CRYSALIS Responds to Technology Pull
One very rapid technology thrust in the unmanned vehicle market is in ground control stations - with good reasons, given the proliferation of such systems and the more demanding requirements being placed upon them. One ground control solution that caught MON's attention is AeroVironment's new offering, CRYSALIS, designed to replace the legacy, common-use GCS employed with the company's existing RAVEN, WASP and PUMA sUAS. CRYSALIS responds to the pull of technology and the sophistication of today's UAS operator.
"This is a software system so it can be hardware-agnostic," explained Robert Sutton, Product Line Manager for Unmanned Aircraft Systems. The new GCS is run on an app that can be operated across Android, Windows and Linux platforms. "This is a pretty big deal […] the biggest advantage with Android is it is lightweight." The hardware under development is modular, allowing multiple use cases, from single operator up through a tactical operations centre. "The other critical part of the system is the radios and their antennas," he added. As a baseline case, a 190g radio with antenna provides 5km range. With additional hardware incrementally added to the CRYSALIS family of radios, a notional maximum range of about 60km can be achieved. "What we have here is an ecosystem. What we have in the app is something that is simple, intuitive and you can do everything with one person. Before, the use case was: this is so complicated we need one person to do mission planning and another person would be flying. Now, the mission planner and UAV pilot are all-in-one. We've taken the mission planning and simplified it. All the information that was on a separate programme is now self-contained with the APP - and further enabled by geolocation information," Sutton explained.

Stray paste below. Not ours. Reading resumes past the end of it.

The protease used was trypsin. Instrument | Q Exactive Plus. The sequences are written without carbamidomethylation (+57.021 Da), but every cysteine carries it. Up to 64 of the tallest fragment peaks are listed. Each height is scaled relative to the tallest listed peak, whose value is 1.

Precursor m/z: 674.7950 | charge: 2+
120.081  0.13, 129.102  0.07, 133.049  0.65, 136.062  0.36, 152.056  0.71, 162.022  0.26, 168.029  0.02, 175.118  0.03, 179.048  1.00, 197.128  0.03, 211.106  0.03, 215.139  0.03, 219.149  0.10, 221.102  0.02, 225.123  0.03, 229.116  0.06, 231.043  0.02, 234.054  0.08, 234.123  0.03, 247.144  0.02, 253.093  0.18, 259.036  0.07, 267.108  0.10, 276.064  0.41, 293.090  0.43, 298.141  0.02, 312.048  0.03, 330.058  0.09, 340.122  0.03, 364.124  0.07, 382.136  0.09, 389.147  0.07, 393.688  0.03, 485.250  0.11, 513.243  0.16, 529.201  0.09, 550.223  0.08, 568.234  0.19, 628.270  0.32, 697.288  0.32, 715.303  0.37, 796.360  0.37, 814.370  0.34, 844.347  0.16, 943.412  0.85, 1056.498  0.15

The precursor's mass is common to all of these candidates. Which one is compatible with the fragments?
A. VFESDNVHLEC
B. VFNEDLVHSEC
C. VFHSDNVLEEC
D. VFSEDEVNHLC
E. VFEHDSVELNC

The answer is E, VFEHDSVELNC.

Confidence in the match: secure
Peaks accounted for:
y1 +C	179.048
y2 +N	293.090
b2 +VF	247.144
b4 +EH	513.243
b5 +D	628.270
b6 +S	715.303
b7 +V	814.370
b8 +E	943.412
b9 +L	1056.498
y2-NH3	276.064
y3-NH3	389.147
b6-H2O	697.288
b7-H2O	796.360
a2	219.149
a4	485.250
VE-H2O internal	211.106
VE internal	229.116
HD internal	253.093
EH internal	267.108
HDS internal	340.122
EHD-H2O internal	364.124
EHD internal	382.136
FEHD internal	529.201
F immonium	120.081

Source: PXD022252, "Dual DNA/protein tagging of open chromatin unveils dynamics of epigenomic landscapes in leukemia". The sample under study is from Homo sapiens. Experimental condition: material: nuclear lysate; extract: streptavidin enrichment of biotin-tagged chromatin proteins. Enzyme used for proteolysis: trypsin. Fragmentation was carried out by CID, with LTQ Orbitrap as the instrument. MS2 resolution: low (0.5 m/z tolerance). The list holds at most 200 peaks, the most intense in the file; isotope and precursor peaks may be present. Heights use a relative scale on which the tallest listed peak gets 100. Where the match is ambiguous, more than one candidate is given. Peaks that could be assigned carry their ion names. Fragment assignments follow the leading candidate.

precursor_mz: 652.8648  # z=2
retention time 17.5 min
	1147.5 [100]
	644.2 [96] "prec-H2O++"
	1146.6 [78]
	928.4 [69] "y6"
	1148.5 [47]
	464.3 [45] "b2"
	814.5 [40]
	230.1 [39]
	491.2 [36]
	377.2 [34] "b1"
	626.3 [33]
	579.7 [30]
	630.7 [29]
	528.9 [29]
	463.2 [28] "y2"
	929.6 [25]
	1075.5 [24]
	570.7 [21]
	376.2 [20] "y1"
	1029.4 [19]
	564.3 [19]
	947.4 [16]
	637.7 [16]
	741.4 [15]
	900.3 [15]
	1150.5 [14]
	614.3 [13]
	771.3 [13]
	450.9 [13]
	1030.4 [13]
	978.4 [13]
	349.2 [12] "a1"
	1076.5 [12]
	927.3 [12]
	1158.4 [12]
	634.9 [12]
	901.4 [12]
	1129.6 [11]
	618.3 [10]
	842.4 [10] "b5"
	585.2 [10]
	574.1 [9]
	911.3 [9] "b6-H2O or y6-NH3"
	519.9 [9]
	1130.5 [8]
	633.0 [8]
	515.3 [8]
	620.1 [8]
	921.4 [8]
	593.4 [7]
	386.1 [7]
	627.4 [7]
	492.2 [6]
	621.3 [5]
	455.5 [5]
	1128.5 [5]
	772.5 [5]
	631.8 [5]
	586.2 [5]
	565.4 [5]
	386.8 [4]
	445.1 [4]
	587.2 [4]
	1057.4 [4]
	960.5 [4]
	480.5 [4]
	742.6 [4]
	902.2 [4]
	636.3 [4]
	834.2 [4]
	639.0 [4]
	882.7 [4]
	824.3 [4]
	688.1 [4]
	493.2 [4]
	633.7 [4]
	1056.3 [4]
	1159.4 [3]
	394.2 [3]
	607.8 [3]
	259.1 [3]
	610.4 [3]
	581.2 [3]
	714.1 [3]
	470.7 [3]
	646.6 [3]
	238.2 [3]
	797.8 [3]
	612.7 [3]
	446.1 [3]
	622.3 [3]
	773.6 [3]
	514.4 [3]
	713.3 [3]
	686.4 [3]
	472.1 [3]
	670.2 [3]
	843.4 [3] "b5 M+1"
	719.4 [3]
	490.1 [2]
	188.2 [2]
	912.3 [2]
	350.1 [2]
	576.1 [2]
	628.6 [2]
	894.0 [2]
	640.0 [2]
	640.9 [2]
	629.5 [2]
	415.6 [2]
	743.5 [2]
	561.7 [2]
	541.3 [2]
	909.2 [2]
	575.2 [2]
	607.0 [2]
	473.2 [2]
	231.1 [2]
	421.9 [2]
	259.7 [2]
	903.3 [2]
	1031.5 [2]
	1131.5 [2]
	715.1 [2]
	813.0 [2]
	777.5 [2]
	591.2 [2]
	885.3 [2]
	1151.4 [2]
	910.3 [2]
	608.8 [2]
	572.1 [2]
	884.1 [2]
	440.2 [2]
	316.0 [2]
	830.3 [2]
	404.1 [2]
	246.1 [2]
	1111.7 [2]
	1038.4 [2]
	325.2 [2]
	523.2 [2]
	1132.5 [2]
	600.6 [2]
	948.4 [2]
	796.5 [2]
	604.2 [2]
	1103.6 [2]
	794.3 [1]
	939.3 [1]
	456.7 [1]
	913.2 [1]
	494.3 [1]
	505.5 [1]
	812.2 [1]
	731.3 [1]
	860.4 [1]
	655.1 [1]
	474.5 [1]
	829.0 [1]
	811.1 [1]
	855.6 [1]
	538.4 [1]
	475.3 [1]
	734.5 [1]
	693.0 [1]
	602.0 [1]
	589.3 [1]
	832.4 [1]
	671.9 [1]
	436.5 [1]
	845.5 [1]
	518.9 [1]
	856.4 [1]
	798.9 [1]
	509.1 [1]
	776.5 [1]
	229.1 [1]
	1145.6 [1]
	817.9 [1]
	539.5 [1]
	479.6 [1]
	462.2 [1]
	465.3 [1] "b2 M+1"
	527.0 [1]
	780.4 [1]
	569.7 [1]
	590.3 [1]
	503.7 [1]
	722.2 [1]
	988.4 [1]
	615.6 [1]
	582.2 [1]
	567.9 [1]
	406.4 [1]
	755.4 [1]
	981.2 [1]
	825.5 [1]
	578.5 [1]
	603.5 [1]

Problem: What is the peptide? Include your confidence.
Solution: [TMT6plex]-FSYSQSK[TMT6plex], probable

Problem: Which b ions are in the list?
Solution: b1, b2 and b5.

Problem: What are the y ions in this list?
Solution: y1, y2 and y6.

AeroVironment purposely leverages the experience of an increasingly younger generation of UAS operators. "This also 'walks you through,' so you're only one or two clicks away from interjecting commands, changing modes and things of that nature. This is simple, intuitive and easy to follow." Further, GCS commonality across AeroVironment UAS reduces required operator training when operators move to new units with different tables of allowance. "CRYSALIS will also be the GCS for our new UAV classes, beyond standard sUAS fixed-wing, but also to new UAV classes, vertical take-off and landing and others, and later on, we're looking at ground vehicles and everything else in our portfolio."
CRYSALIS launched in July. "Our challenge is to migrate our customer base, US domestic and military, and more than 47 different countries around the planet, to the newer GCS. We're trying to make this easy," Sutton concluded.
Marty Kauchak reporting from Washington, DC for MON